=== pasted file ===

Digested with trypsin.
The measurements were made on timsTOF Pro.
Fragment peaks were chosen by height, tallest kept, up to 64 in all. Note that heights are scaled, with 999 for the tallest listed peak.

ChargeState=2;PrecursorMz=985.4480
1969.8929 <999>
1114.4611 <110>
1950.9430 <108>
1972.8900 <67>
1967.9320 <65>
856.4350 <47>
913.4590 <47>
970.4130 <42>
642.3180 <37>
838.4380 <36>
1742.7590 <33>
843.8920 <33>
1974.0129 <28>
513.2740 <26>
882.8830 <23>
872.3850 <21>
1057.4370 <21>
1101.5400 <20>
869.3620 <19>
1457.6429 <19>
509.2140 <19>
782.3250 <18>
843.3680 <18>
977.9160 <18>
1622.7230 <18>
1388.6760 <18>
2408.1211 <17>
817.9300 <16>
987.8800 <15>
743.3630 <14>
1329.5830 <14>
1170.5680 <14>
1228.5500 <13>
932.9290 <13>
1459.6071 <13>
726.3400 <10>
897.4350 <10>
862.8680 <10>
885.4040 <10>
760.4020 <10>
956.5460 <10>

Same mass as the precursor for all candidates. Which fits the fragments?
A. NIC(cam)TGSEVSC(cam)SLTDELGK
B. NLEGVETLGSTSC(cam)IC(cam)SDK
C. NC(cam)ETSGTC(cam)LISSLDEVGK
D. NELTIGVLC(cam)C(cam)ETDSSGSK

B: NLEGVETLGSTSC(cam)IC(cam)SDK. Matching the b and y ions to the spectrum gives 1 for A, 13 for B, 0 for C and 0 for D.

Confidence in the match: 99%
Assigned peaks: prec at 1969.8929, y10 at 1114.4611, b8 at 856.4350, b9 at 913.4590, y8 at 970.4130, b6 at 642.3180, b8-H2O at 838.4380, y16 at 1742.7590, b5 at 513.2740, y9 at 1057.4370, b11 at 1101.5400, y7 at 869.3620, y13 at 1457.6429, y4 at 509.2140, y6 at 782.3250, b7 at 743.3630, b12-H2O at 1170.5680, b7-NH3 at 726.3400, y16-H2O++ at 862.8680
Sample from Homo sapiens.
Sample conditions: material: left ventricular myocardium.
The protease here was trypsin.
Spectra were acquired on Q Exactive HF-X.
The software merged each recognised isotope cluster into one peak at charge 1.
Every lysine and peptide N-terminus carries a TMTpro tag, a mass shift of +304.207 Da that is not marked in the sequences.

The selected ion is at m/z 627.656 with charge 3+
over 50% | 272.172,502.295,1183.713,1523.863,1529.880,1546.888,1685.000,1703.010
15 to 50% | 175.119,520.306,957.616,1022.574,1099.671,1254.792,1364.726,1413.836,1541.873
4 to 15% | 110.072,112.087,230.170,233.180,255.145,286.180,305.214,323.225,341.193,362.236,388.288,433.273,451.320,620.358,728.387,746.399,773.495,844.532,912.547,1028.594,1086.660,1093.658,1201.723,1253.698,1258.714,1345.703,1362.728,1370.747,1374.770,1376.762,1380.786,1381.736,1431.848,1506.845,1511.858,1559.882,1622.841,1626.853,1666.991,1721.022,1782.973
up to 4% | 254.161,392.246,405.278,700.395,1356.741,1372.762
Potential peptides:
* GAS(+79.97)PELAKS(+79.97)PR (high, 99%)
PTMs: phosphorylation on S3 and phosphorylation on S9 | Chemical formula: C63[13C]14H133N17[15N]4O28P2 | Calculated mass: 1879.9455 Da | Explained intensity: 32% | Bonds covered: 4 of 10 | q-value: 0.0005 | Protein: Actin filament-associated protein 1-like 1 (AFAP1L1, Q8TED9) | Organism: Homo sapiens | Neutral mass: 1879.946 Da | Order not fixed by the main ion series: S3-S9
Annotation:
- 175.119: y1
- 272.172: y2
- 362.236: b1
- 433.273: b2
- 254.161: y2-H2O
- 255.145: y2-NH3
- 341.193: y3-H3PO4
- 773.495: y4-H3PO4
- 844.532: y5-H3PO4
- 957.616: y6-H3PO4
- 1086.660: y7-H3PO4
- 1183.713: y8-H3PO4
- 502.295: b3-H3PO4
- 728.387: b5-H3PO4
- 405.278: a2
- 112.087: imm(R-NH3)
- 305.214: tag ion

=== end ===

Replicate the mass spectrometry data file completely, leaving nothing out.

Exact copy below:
Digested with trypsin.
The measurements were made on timsTOF Pro.
Fragment peaks were chosen by height, tallest kept, up to 64 in all. Note that heights are scaled, with 999 for the tallest listed peak.

ChargeState=2;PrecursorMz=985.4480
1969.8929 <999>
1114.4611 <110>
1950.9430 <108>
1972.8900 <67>
1967.9320 <65>
856.4350 <47>
913.4590 <47>
970.4130 <42>
642.3180 <37>
838.4380 <36>
1742.7590 <33>
843.8920 <33>
1974.0129 <28>
513.2740 <26>
882.8830 <23>
872.3850 <21>
1057.4370 <21>
1101.5400 <20>
869.3620 <19>
1457.6429 <19>
509.2140 <19>
782.3250 <18>
843.3680 <18>
977.9160 <18>
1622.7230 <18>
1388.6760 <18>
2408.1211 <17>
817.9300 <16>
987.8800 <15>
743.3630 <14>
1329.5830 <14>
1170.5680 <14>
1228.5500 <13>
932.9290 <13>
1459.6071 <13>
726.3400 <10>
897.4350 <10>
862.8680 <10>
885.4040 <10>
760.4020 <10>
956.5460 <10>

Same mass as the precursor for all candidates. Which fits the fragments?
A. NIC(cam)TGSEVSC(cam)SLTDELGK
B. NLEGVETLGSTSC(cam)IC(cam)SDK
C. NC(cam)ETSGTC(cam)LISSLDEVGK
D. NELTIGVLC(cam)C(cam)ETDSSGSK

B: NLEGVETLGSTSC(cam)IC(cam)SDK. Matching the b and y ions to the spectrum gives 1 for A, 13 for B, 0 for C and 0 for D.

Confidence in the match: 99%
Assigned peaks: prec at 1969.8929, y10 at 1114.4611, b8 at 856.4350, b9 at 913.4590, y8 at 970.4130, b6 at 642.3180, b8-H2O at 838.4380, y16 at 1742.7590, b5 at 513.2740, y9 at 1057.4370, b11 at 1101.5400, y7 at 869.3620, y13 at 1457.6429, y4 at 509.2140, y6 at 782.3250, b7 at 743.3630, b12-H2O at 1170.5680, b7-NH3 at 726.3400, y16-H2O++ at 862.8680
Sample from Homo sapiens.
Sample conditions: material: left ventricular myocardium.
The protease here was trypsin.
Spectra were acquired on Q Exactive HF-X.
The software merged each recognised isotope cluster into one peak at charge 1.
Every lysine and peptide N-terminus carries a TMTpro tag, a mass shift of +304.207 Da that is not marked in the sequences.

The selected ion is at m/z 627.656 with charge 3+
over 50% | 272.172,502.295,1183.713,1523.863,1529.880,1546.888,1685.000,1703.010
15 to 50% | 175.119,520.306,957.616,1022.574,1099.671,1254.792,1364.726,1413.836,1541.873
4 to 15% | 110.072,112.087,230.170,233.180,255.145,286.180,305.214,323.225,341.193,362.236,388.288,433.273,451.320,620.358,728.387,746.399,773.495,844.532,912.547,1028.594,1086.660,1093.658,1201.723,1253.698,1258.714,1345.703,1362.728,1370.747,1374.770,1376.762,1380.786,1381.736,1431.848,1506.845,1511.858,1559.882,1622.841,1626.853,1666.991,1721.022,1782.973
up to 4% | 254.161,392.246,405.278,700.395,1356.741,1372.762
Potential peptides:
* GAS(+79.97)PELAKS(+79.97)PR (high, 99%)
PTMs: phosphorylation on S3 and phosphorylation on S9 | Chemical formula: C63[13C]14H133N17[15N]4O28P2 | Calculated mass: 1879.9455 Da | Explained intensity: 32% | Bonds covered: 4 of 10 | q-value: 0.0005 | Protein: Actin filament-associated protein 1-like 1 (AFAP1L1, Q8TED9) | Organism: Homo sapiens | Neutral mass: 1879.946 Da | Order not fixed by the main ion series: S3-S9
Annotation:
- 175.119: y1
- 272.172: y2
- 362.236: b1
- 433.273: b2
- 254.161: y2-H2O
- 255.145: y2-NH3
- 341.193: y3-H3PO4
- 773.495: y4-H3PO4
- 844.532: y5-H3PO4
- 957.616: y6-H3PO4
- 1086.660: y7-H3PO4
- 1183.713: y8-H3PO4
- 502.295: b3-H3PO4
- 728.387: b5-H3PO4
- 405.278: a2
- 112.087: imm(R-NH3)
- 305.214: tag ion